Confronting this array of political forces, it is time for the Green Movement to mark out what it wants to achieve and also what it can. Should it seek the replacement of an individual political figure, or pursue sweeping regime change? Looking at the recent developments in the region, Egypt may likely offer a best-case scenario: the transfer of ultimate power away from a long-entrenched head of state, an establishment structurally undisturbed in the short term, but motivated to carry out meaningful reforms. Libya may yield a worst-case scenario: a bloody conflict that destroys much of the country's infrastructure and leaves the country fractured for generations. What is most important to the Green Movement and what outcome is it prepared to risk?

No political future is sustainable in Iran without the inclusion of the right -- from relatively modern conservatives to the traditionalists and fundamentalists. These factions still command popular support from various segments of society and they will still be there whatever may come Iran's way. Democracy, as it turns out, appears to be the only solution. It would provide those of every political stripe with a framework for dialogue and political interaction. It would also help shield minority groups from majority subjugation. They would have the right to express their opinions and the chance to contribute to the development of their county. However, there is only a narrow window of opportunity to implement such a framework.

The recent demonstrations are signs of frustration. Frustration ignites violence. And violence makes everything even more complicated than it is already. Crucially, it reduces the incentives for dialogue and compromise on which any potential negotiation rests. It is alarming to read about the attacks on Karroubi and Mousavi, made by those who nominally desire change in the system, for remaining open to negotiation with those in power. If the Green Movement fails to offer the possibility of an open dialogue, then Iran's options would alter drastically and tragically.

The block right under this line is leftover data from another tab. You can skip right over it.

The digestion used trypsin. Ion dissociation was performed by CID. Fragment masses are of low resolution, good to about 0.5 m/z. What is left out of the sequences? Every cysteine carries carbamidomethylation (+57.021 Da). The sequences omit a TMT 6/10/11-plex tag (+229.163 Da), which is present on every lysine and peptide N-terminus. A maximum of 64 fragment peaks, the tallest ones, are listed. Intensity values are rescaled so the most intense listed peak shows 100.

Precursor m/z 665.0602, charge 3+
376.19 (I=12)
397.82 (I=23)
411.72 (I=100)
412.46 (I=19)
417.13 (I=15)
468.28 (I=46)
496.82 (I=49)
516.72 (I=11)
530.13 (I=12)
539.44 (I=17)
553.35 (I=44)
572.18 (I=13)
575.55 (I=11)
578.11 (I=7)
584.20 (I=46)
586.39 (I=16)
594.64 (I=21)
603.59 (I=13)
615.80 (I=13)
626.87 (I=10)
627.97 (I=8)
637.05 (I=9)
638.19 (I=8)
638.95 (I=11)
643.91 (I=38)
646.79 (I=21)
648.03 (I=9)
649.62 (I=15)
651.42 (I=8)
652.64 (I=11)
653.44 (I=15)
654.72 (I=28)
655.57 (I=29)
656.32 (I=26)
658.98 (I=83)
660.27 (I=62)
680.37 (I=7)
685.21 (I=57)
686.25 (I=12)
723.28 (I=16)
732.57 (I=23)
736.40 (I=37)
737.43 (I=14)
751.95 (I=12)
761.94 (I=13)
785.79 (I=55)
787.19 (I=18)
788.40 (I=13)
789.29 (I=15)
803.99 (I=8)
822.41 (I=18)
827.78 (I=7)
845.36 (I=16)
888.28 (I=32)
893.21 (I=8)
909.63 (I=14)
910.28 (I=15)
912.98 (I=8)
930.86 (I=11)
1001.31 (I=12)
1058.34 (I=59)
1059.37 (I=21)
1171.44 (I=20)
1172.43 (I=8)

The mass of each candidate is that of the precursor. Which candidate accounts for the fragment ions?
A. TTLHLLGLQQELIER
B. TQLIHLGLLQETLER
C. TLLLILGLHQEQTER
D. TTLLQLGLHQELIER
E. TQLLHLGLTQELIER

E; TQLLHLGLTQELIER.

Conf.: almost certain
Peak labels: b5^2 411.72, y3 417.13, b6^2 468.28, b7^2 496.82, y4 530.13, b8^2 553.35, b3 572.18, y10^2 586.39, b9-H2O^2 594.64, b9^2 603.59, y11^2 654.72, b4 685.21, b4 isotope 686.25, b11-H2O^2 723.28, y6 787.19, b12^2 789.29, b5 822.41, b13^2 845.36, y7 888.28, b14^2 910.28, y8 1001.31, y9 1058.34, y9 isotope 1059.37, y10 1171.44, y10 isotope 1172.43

The political right for now appears well entrenched, but again, it is far from united. Many on the right are exceedingly concerned over Ahmadinejad's policies. Traditionalists find fault with his nationalistic overtures. A growing number believe the gaudy president has compromised the stability of the regime and undermined national security. They find themselves increasingly at odds with a man who has tirelessly forged his own alliances and empowered his own base of supporters. Many conservatives are also concerned. Paradoxically, their interests, especially their privileged positions in the economy, are more threatened by Ahmadinejad and his faction than by the Green Movement. It is rational to think they might look to break out of the current stalemate as well.

Given the incentives, it seems reform remains Iran's best option. Mousavi and Karroubi were not and are not wrong in calling for the fulfillment of the potential of the existing Constitution. After all, one cannot achieve freedom without having the freedom to pursue it.

Photo: A banner apparently hung March 1 along Tehran's Niyayesh Highway: "Dictator be payan salam kon" -- Dictator, say hello to the end.

Copyright © 2011 Tehran Bureau